saving our homeland, and making those who want to rain missiles on us 
have to suffer the consequences of those missiles coming back down on 
themselves. So we shouldn't foreclose the possibility and shut the 
  Mr. Chairman, I would urge a ``no'' vote on this amendment, and I 
yield back the balance of my time.
  Mr. FOSTER. Mr. Chairman, how much time do I have remaining?
  The Acting CHAIR. The gentleman from Illinois has 30 seconds 
  Mr. FOSTER. Mr. Chair, I think this all comes down to technical 
feasibility. Whenever you are thinking of how to spend taxpayer money, 
you must make a judgment call as to what things are just way out there 
and are not going to happen in our lifetimes, and things which have a 
realistic chance of working on the time scale that we are planning for.
  And when all of the experts that you convene to look at this 
unanimously say that this system makes no sense, then it makes no sense 
to spend taxpayer money until we get the breakthroughs that might some 
day make it possible.
  Mr. Chair, I yield back the balance of my time.
  The Acting CHAIR. The question is on the amendment offered by the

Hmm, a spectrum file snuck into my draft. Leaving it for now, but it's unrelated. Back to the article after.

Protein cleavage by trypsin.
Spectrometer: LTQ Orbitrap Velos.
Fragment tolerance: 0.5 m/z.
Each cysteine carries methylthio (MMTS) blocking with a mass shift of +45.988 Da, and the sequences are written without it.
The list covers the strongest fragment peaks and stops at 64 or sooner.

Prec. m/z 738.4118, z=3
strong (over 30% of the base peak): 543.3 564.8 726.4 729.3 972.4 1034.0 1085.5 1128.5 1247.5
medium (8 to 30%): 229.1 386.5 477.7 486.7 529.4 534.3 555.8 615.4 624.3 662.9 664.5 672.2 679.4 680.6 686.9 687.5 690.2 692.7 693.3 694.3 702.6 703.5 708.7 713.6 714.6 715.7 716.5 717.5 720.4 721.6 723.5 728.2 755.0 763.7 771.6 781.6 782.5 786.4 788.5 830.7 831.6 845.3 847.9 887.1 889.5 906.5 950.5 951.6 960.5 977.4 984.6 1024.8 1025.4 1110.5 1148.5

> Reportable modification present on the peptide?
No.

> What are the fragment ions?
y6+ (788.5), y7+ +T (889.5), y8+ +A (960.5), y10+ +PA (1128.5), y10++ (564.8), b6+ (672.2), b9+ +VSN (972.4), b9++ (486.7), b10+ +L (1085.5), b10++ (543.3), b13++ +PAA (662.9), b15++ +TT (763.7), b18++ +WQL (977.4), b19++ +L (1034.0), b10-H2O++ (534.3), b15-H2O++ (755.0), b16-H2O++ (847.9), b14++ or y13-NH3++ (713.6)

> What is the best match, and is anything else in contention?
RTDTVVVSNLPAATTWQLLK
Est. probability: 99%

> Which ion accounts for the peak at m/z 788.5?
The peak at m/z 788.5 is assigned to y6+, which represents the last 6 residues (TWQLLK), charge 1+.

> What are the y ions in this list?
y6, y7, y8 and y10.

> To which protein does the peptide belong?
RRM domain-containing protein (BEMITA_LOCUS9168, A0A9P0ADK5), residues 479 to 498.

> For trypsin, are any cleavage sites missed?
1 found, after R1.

gentleman from Illinois (Mr. Foster).
  The question was taken; and the Acting Chair announced that the noes 
appeared to have it.
  Mr. FOSTER. Mr. Chair, I demand a recorded vote.
  The Acting CHAIR. Pursuant to clause 6 of rule XVIII, further 
proceedings on the amendment offered by the gentleman from Illinois 
will be postponed.

                              {time}  1815

  Mr. VISCLOSKY. Mr. Chairman, I move to strike the last word.

[[Page H5805]]

  The Acting CHAIR. The gentleman from Indiana is recognized for 5 
  Mr. VISCLOSKY. Mr. Chairman, I yield to my colleague from Illinois 
for a colloquy.
  Mr. FOSTER. Mr. Chairman, I thank the gentleman from Indiana for 
  As the only Ph.D. physicist in Congress, I would like to take a 
moment to highlight the risks of underfunding both nuclear 
nonproliferation and detection.
  When discussing the dangers of nuclear weapons, we often overfocus 
our attention on missiles and missile defense. Unfortunately, 
proliferation challenges are changing significantly, and there are, 
unfortunately, many ways to deliver a nuclear weapon, for example, the